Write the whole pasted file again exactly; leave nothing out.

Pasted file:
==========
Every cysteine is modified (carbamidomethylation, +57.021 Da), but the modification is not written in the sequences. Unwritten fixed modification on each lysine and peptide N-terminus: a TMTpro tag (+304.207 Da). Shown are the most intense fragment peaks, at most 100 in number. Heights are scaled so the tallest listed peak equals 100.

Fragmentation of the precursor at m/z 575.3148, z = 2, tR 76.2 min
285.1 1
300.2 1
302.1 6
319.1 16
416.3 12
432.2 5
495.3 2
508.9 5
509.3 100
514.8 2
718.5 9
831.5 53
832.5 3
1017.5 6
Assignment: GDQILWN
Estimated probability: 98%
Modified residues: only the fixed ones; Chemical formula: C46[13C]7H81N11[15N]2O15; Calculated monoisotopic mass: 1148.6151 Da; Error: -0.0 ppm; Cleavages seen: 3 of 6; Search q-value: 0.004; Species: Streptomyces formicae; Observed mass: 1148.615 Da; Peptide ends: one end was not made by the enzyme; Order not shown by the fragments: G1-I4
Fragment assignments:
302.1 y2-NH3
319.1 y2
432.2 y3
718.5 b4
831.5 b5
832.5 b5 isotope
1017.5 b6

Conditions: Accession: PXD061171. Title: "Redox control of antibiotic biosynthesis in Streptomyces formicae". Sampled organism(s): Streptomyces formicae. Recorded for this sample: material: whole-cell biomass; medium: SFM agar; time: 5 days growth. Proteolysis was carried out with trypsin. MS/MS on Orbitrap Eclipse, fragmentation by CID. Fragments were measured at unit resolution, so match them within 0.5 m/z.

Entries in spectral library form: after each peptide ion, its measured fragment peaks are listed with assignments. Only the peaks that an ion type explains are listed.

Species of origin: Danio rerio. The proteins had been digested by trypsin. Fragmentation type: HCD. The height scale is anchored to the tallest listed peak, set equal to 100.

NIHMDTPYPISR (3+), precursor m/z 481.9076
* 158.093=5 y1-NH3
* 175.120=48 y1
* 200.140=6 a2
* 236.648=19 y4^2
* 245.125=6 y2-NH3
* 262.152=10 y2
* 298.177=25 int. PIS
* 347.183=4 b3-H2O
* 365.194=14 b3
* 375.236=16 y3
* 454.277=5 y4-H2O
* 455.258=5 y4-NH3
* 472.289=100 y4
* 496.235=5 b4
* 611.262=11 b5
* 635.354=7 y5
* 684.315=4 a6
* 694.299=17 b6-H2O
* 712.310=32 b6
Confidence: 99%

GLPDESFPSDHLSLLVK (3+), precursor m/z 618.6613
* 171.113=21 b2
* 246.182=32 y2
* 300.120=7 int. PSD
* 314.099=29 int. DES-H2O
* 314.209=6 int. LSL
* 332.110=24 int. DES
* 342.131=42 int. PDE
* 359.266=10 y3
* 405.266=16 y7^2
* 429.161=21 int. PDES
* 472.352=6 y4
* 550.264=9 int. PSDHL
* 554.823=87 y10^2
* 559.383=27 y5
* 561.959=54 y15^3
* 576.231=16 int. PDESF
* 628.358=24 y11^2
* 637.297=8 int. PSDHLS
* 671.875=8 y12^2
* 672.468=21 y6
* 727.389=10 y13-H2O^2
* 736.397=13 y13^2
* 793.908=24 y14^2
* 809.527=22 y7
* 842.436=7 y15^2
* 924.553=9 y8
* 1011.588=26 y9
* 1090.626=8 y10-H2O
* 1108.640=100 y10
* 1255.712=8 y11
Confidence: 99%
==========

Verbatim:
Every cysteine is modified (carbamidomethylation, +57.021 Da), but the modification is not written in the sequences. Unwritten fixed modification on each lysine and peptide N-terminus: a TMTpro tag (+304.207 Da). Shown are the most intense fragment peaks, at most 100 in number. Heights are scaled so the tallest listed peak equals 100.

Fragmentation of the precursor at m/z 575.3148, z = 2, tR 76.2 min
285.1 1
300.2 1
302.1 6
319.1 16
416.3 12
432.2 5
495.3 2
508.9 5
509.3 100
514.8 2
718.5 9
831.5 53
832.5 3
1017.5 6
Assignment: GDQILWN
Estimated probability: 98%
Modified residues: only the fixed ones; Chemical formula: C46[13C]7H81N11[15N]2O15; Calculated monoisotopic mass: 1148.6151 Da; Error: -0.0 ppm; Cleavages seen: 3 of 6; Search q-value: 0.004; Species: Streptomyces formicae; Observed mass: 1148.615 Da; Peptide ends: one end was not made by the enzyme; Order not shown by the fragments: G1-I4
Fragment assignments:
302.1 y2-NH3
319.1 y2
432.2 y3
718.5 b4
831.5 b5
832.5 b5 isotope
1017.5 b6

Conditions: Accession: PXD061171. Title: "Redox control of antibiotic biosynthesis in Streptomyces formicae". Sampled organism(s): Streptomyces formicae. Recorded for this sample: material: whole-cell biomass; medium: SFM agar; time: 5 days growth. Proteolysis was carried out with trypsin. MS/MS on Orbitrap Eclipse, fragmentation by CID. Fragments were measured at unit resolution, so match them within 0.5 m/z.

Entries in spectral library form: after each peptide ion, its measured fragment peaks are listed with assignments. Only the peaks that an ion type explains are listed.

Species of origin: Danio rerio. The proteins had been digested by trypsin. Fragmentation type: HCD. The height scale is anchored to the tallest listed peak, set equal to 100.

NIHMDTPYPISR (3+), precursor m/z 481.9076
* 158.093=5 y1-NH3
* 175.120=48 y1
* 200.140=6 a2
* 236.648=19 y4^2
* 245.125=6 y2-NH3
* 262.152=10 y2
* 298.177=25 int. PIS
* 347.183=4 b3-H2O
* 365.194=14 b3
* 375.236=16 y3
* 454.277=5 y4-H2O
* 455.258=5 y4-NH3
* 472.289=100 y4
* 496.235=5 b4
* 611.262=11 b5
* 635.354=7 y5
* 684.315=4 a6
* 694.299=17 b6-H2O
* 712.310=32 b6
Confidence: 99%

GLPDESFPSDHLSLLVK (3+), precursor m/z 618.6613
* 171.113=21 b2
* 246.182=32 y2
* 300.120=7 int. PSD
* 314.099=29 int. DES-H2O
* 314.209=6 int. LSL
* 332.110=24 int. DES
* 342.131=42 int. PDE
* 359.266=10 y3
* 405.266=16 y7^2
* 429.161=21 int. PDES
* 472.352=6 y4
* 550.264=9 int. PSDHL
* 554.823=87 y10^2
* 559.383=27 y5
* 561.959=54 y15^3
* 576.231=16 int. PDESF
* 628.358=24 y11^2
* 637.297=8 int. PSDHLS
* 671.875=8 y12^2
* 672.468=21 y6
* 727.389=10 y13-H2O^2
* 736.397=13 y13^2
* 793.908=24 y14^2
* 809.527=22 y7
* 842.436=7 y15^2
* 924.553=9 y8
* 1011.588=26 y9
* 1090.626=8 y10-H2O
* 1108.640=100 y10
* 1255.712=8 y11
Confidence: 99%